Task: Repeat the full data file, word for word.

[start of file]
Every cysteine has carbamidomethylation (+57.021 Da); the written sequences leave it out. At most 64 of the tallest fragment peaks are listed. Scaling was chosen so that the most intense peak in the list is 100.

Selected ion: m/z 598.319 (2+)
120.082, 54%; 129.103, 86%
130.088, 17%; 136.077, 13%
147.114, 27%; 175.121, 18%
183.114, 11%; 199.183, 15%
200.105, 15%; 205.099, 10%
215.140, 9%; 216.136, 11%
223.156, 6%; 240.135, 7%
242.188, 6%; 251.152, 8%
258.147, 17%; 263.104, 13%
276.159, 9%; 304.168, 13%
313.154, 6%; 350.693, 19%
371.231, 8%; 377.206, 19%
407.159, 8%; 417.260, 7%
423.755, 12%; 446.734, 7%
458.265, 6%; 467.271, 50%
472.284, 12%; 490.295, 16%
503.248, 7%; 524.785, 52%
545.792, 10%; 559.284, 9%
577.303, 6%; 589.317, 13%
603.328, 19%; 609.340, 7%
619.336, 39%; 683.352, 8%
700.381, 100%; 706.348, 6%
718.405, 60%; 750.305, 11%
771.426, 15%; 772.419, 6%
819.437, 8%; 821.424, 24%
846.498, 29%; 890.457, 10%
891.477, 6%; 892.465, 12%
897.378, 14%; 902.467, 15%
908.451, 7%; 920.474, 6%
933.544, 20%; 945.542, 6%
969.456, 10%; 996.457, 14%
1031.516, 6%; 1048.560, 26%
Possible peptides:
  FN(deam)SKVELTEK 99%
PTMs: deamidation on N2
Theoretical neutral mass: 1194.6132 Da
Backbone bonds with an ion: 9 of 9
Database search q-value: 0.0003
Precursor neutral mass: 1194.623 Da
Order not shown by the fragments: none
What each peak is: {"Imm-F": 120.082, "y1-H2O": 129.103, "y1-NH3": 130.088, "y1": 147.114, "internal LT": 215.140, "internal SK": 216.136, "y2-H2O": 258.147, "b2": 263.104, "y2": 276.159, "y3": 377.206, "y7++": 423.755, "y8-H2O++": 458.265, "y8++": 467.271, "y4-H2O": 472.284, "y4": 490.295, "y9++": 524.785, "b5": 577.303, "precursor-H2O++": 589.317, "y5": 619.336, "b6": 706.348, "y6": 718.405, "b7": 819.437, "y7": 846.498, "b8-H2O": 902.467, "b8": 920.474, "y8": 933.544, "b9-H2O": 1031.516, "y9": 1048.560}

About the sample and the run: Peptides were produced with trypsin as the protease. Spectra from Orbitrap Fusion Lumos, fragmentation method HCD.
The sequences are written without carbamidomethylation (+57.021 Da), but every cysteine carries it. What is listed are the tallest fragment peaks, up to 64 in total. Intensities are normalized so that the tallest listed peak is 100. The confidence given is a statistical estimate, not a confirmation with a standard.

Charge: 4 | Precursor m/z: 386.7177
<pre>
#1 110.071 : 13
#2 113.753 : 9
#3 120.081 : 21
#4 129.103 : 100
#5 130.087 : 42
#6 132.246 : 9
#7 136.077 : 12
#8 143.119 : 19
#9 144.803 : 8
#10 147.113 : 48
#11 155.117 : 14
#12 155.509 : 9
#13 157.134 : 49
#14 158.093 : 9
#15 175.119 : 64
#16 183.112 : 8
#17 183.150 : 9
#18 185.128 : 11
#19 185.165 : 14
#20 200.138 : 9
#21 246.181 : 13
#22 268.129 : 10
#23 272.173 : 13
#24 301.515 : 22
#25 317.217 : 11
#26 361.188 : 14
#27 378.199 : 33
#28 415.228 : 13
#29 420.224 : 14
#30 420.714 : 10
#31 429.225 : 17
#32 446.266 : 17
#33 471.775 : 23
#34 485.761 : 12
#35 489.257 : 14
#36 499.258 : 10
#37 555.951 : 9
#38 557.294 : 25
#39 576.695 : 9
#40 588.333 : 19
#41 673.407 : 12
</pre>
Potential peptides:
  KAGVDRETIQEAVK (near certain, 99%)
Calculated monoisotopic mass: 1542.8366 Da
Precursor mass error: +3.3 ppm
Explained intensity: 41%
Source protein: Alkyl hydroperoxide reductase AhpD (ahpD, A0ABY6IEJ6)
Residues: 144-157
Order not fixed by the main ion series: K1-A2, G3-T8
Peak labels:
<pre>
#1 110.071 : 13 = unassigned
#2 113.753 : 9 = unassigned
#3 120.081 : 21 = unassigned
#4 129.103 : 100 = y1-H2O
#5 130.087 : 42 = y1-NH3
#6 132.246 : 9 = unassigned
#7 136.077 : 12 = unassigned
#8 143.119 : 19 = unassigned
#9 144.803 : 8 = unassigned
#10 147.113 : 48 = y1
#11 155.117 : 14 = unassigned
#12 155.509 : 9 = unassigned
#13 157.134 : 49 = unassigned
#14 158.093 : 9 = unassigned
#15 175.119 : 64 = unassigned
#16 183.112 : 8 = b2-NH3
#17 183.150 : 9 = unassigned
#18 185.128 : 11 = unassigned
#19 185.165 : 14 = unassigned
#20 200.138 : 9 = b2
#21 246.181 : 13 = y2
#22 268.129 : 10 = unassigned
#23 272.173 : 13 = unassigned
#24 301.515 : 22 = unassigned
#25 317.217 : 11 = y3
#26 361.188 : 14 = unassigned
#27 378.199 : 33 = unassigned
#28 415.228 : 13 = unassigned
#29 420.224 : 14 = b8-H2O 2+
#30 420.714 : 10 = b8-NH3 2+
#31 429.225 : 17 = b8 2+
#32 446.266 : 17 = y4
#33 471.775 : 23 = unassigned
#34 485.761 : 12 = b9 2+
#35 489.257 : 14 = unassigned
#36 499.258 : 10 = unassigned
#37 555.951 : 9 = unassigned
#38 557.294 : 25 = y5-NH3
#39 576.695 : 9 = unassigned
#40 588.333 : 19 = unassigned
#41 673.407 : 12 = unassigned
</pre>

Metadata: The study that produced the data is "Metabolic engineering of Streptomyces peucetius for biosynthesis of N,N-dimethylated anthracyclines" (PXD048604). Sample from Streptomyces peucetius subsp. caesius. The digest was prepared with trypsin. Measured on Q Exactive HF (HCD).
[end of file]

Every cysteine has carbamidomethylation (+57.021 Da); the written sequences leave it out. At most 64 of the tallest fragment peaks are listed. Scaling was chosen so that the most intense peak in the list is 100.

Selected ion: m/z 598.319 (2+)
120.082, 54%; 129.103, 86%
130.088, 17%; 136.077, 13%
147.114, 27%; 175.121, 18%
183.114, 11%; 199.183, 15%
200.105, 15%; 205.099, 10%
215.140, 9%; 216.136, 11%
223.156, 6%; 240.135, 7%
242.188, 6%; 251.152, 8%
258.147, 17%; 263.104, 13%
276.159, 9%; 304.168, 13%
313.154, 6%; 350.693, 19%
371.231, 8%; 377.206, 19%
407.159, 8%; 417.260, 7%
423.755, 12%; 446.734, 7%
458.265, 6%; 467.271, 50%
472.284, 12%; 490.295, 16%
503.248, 7%; 524.785, 52%
545.792, 10%; 559.284, 9%
577.303, 6%; 589.317, 13%
603.328, 19%; 609.340, 7%
619.336, 39%; 683.352, 8%
700.381, 100%; 706.348, 6%
718.405, 60%; 750.305, 11%
771.426, 15%; 772.419, 6%
819.437, 8%; 821.424, 24%
846.498, 29%; 890.457, 10%
891.477, 6%; 892.465, 12%
897.378, 14%; 902.467, 15%
908.451, 7%; 920.474, 6%
933.544, 20%; 945.542, 6%
969.456, 10%; 996.457, 14%
1031.516, 6%; 1048.560, 26%
Possible peptides:
  FN(deam)SKVELTEK 99%
PTMs: deamidation on N2
Theoretical neutral mass: 1194.6132 Da
Backbone bonds with an ion: 9 of 9
Database search q-value: 0.0003
Precursor neutral mass: 1194.623 Da
Order not shown by the fragments: none
What each peak is: {"Imm-F": 120.082, "y1-H2O": 129.103, "y1-NH3": 130.088, "y1": 147.114, "internal LT": 215.140, "internal SK": 216.136, "y2-H2O": 258.147, "b2": 263.104, "y2": 276.159, "y3": 377.206, "y7++": 423.755, "y8-H2O++": 458.265, "y8++": 467.271, "y4-H2O": 472.284, "y4": 490.295, "y9++": 524.785, "b5": 577.303, "precursor-H2O++": 589.317, "y5": 619.336, "b6": 706.348, "y6": 718.405, "b7": 819.437, "y7": 846.498, "b8-H2O": 902.467, "b8": 920.474, "y8": 933.544, "b9-H2O": 1031.516, "y9": 1048.560}

About the sample and the run: Peptides were produced with trypsin as the protease. Spectra from Orbitrap Fusion Lumos, fragmentation method HCD.
The sequences are written without carbamidomethylation (+57.021 Da), but every cysteine carries it. What is listed are the tallest fragment peaks, up to 64 in total. Intensities are normalized so that the tallest listed peak is 100. The confidence given is a statistical estimate, not a confirmation with a standard.

Charge: 4 | Precursor m/z: 386.7177
<pre>
#1 110.071 : 13
#2 113.753 : 9
#3 120.081 : 21
#4 129.103 : 100
#5 130.087 : 42
#6 132.246 : 9
#7 136.077 : 12
#8 143.119 : 19
#9 144.803 : 8
#10 147.113 : 48
#11 155.117 : 14
#12 155.509 : 9
#13 157.134 : 49
#14 158.093 : 9
#15 175.119 : 64
#16 183.112 : 8
#17 183.150 : 9
#18 185.128 : 11
#19 185.165 : 14
#20 200.138 : 9
#21 246.181 : 13
#22 268.129 : 10
#23 272.173 : 13
#24 301.515 : 22
#25 317.217 : 11
#26 361.188 : 14
#27 378.199 : 33
#28 415.228 : 13
#29 420.224 : 14
#30 420.714 : 10
#31 429.225 : 17
#32 446.266 : 17
#33 471.775 : 23
#34 485.761 : 12
#35 489.257 : 14
#36 499.258 : 10
#37 555.951 : 9
#38 557.294 : 25
#39 576.695 : 9
#40 588.333 : 19
#41 673.407 : 12
</pre>
Potential peptides:
  KAGVDRETIQEAVK (near certain, 99%)
Calculated monoisotopic mass: 1542.8366 Da
Precursor mass error: +3.3 ppm
Explained intensity: 41%
Source protein: Alkyl hydroperoxide reductase AhpD (ahpD, A0ABY6IEJ6)
Residues: 144-157
Order not fixed by the main ion series: K1-A2, G3-T8
Peak labels:
<pre>
#1 110.071 : 13 = unassigned
#2 113.753 : 9 = unassigned
#3 120.081 : 21 = unassigned
#4 129.103 : 100 = y1-H2O
#5 130.087 : 42 = y1-NH3
#6 132.246 : 9 = unassigned
#7 136.077 : 12 = unassigned
#8 143.119 : 19 = unassigned
#9 144.803 : 8 = unassigned
#10 147.113 : 48 = y1
#11 155.117 : 14 = unassigned
#12 155.509 : 9 = unassigned
#13 157.134 : 49 = unassigned
#14 158.093 : 9 = unassigned
#15 175.119 : 64 = unassigned
#16 183.112 : 8 = b2-NH3
#17 183.150 : 9 = unassigned
#18 185.128 : 11 = unassigned
#19 185.165 : 14 = unassigned
#20 200.138 : 9 = b2
#21 246.181 : 13 = y2
#22 268.129 : 10 = unassigned
#23 272.173 : 13 = unassigned
#24 301.515 : 22 = unassigned
#25 317.217 : 11 = y3
#26 361.188 : 14 = unassigned
#27 378.199 : 33 = unassigned
#28 415.228 : 13 = unassigned
#29 420.224 : 14 = b8-H2O 2+
#30 420.714 : 10 = b8-NH3 2+
#31 429.225 : 17 = b8 2+
#32 446.266 : 17 = y4
#33 471.775 : 23 = unassigned
#34 485.761 : 12 = b9 2+
#35 489.257 : 14 = unassigned
#36 499.258 : 10 = unassigned
#37 555.951 : 9 = unassigned
#38 557.294 : 25 = y5-NH3
#39 576.695 : 9 = unassigned
#40 588.333 : 19 = unassigned
#41 673.407 : 12 = unassigned
</pre>

Metadata: The study that produced the data is "Metabolic engineering of Streptomyces peucetius for biosynthesis of N,N-dimethylated anthracyclines" (PXD048604). Sample from Streptomyces peucetius subsp. caesius. The digest was prepared with trypsin. Measured on Q Exactive HF (HCD).